Document Type


Publication Date



DOI: 10.1007/s00467-022-05492-7; PMCID: PMC9437144


Pediatric chronic kidney disease (CKD) is characterized by many co-morbidities, including impaired growth and development, CKD-mineral and bone disorder, anemia, dysregulated iron metabolism, and cardiovascular disease. In pediatric CKD cohorts, higher circulating concentrations of fibroblast growth factor 23 (FGF23) are associated with some of these adverse clinical outcomes, including CKD progression and left ventricular hypertrophy. It is hypothesized that lowering FGF23 levels will reduce the risk of these events and improve clinical outcomes. Reducing FGF23 levels in CKD may be accomplished by targeting two key stimuli of FGF23 production-dietary phosphate absorption and iron deficiency. Ferric citrate is approved for use as an enteral phosphate binder and iron replacement product in adults with CKD. Clinical trials in adult CKD cohorts have also demonstrated that ferric citrate decreases circulating FGF23 concentrations. This review outlines the possible deleterious effects of excess FGF23 in CKD, summarizes data from the adult CKD clinical trials of ferric citrate, and presents the Ferric Citrate and Chronic Kidney Disease in Children (FIT4KiD) study, a randomized, placebo-controlled trial to evaluate the effects of ferric citrate on FGF23 in pediatric patients with CKD stages 3-4 ( Identifier NCT04741646).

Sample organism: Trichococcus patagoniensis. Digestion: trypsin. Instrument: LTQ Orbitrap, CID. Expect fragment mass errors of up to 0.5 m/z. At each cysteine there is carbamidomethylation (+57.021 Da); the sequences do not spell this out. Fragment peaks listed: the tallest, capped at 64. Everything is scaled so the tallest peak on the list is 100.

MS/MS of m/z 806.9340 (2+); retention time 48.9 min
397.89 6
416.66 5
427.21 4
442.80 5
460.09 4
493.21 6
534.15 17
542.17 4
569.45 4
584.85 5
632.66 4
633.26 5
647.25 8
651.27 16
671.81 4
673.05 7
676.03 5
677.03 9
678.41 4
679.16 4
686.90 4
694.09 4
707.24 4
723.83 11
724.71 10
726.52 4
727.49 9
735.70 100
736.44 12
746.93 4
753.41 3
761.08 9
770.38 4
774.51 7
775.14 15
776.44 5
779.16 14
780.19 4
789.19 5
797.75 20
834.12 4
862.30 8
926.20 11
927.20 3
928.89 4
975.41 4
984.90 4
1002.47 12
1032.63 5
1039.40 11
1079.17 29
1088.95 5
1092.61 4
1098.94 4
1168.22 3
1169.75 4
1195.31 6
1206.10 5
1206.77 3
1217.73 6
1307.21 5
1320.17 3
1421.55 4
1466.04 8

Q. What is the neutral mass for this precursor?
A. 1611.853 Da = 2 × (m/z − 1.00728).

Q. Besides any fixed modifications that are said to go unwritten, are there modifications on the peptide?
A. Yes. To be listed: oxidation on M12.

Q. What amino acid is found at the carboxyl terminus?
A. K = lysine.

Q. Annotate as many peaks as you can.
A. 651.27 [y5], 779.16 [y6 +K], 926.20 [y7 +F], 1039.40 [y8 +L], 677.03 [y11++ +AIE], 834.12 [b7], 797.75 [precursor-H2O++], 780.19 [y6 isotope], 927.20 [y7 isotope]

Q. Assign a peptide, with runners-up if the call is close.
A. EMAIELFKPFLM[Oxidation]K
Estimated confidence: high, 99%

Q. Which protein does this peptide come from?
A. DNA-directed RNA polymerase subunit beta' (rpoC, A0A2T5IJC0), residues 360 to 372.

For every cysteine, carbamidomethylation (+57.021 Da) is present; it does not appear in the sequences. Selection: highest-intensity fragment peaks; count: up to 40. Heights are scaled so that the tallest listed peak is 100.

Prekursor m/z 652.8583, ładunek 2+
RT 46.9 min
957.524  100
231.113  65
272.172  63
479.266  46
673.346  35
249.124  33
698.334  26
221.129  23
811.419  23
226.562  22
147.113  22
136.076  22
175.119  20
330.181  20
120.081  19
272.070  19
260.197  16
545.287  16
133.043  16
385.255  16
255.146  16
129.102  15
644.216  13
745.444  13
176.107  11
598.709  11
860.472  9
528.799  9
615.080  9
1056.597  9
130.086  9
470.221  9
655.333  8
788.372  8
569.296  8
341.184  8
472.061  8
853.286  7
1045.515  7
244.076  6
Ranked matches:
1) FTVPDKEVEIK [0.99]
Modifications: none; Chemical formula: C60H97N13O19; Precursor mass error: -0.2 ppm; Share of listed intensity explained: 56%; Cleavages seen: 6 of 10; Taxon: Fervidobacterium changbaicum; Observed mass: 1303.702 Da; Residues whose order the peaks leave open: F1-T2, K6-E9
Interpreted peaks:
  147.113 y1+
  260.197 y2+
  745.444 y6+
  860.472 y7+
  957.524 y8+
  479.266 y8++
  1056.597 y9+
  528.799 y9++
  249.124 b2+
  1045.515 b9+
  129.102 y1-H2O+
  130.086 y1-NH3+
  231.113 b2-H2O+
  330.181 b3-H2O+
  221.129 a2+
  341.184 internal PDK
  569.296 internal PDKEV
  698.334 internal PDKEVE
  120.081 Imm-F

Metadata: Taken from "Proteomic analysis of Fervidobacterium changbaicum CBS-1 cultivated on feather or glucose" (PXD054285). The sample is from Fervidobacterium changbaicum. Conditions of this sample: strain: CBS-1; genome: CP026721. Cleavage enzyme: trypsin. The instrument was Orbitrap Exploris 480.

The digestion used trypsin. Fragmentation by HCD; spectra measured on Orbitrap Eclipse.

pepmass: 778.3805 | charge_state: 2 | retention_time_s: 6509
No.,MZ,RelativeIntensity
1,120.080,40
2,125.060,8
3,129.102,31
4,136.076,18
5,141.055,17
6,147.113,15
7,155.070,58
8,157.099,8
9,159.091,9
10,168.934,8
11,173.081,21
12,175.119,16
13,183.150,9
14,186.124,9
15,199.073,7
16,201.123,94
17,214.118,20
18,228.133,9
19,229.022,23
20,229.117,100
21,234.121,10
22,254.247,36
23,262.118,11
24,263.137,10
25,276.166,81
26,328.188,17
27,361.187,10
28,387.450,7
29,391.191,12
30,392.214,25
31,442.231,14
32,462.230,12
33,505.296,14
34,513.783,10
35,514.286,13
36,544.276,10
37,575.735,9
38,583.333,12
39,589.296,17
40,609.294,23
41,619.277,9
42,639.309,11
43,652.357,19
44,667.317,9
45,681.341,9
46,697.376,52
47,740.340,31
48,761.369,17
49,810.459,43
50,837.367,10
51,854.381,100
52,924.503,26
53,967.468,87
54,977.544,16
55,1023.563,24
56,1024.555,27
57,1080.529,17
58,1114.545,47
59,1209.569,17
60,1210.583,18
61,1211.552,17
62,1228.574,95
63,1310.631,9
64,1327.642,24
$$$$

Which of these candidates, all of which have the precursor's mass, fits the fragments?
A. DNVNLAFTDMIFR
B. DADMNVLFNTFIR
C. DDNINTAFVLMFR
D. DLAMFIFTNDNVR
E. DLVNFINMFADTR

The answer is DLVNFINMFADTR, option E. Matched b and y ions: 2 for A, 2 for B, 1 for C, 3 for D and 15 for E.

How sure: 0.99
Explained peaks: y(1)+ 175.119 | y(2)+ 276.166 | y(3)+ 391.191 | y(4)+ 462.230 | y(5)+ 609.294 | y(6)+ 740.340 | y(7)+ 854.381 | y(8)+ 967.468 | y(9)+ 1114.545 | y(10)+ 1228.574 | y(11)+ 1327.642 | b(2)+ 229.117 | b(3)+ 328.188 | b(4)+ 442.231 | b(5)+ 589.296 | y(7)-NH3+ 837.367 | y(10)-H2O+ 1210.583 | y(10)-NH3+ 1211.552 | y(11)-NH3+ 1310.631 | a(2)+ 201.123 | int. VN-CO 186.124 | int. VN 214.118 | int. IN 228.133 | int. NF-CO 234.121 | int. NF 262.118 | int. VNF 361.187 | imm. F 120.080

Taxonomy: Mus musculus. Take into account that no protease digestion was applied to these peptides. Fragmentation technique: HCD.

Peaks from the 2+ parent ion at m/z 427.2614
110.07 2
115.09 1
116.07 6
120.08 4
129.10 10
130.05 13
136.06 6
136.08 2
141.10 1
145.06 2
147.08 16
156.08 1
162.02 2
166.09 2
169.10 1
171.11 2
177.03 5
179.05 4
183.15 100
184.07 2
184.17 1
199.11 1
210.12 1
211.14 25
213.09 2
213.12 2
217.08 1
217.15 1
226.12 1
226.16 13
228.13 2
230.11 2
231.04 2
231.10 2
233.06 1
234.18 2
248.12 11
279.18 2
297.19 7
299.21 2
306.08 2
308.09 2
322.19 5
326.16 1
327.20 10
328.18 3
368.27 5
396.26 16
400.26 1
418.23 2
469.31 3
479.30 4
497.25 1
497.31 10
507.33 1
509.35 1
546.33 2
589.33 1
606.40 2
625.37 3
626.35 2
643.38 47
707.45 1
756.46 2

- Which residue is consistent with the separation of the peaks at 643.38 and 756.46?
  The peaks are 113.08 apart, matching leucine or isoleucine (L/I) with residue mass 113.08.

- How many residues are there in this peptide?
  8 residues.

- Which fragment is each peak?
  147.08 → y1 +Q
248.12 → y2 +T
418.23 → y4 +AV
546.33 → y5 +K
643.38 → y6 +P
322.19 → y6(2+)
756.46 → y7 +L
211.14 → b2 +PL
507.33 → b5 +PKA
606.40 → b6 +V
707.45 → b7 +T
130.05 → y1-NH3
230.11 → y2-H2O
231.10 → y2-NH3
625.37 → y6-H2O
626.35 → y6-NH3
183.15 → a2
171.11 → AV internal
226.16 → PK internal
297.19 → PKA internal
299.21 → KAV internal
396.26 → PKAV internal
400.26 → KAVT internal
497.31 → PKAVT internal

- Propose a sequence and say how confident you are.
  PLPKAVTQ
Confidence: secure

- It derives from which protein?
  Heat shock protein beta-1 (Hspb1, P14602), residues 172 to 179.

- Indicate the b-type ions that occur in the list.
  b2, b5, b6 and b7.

Journal Title

Pediatric nephrology (Berlin, Germany)





First Page


Last Page


MeSH Keywords

Adult; Child; Ferric Compounds; Fibroblast Growth Factors; Humans; Iron; Minerals; Phosphates; Randomized Controlled Trials as Topic; Renal Insufficiency, Chronic


Chronic kidney disease; Ferric citrate; Fibroblast growth factor 23; Pediatrics


Grant support

This article is licensed under a Creative Commons Attribution 4.0 International License, which permits use, sharing, adaptation, distribution and reproduction in any medium or format, as long as you give appropriate credit to the original author(s) and the source, provide a link to the Creative Commons licence, and indicate if changes were made. The images or other third party material in this article are included in the article's Creative Commons licence, unless indicated otherwise in a credit line to the material. If material is not included in the article's Creative Commons licence and your intended use is not permitted by statutory regulation or exceeds the permitted use, you will need to obtain permission directly from the copyright holder. To view a copy of this licence, visit

Publisher's Link: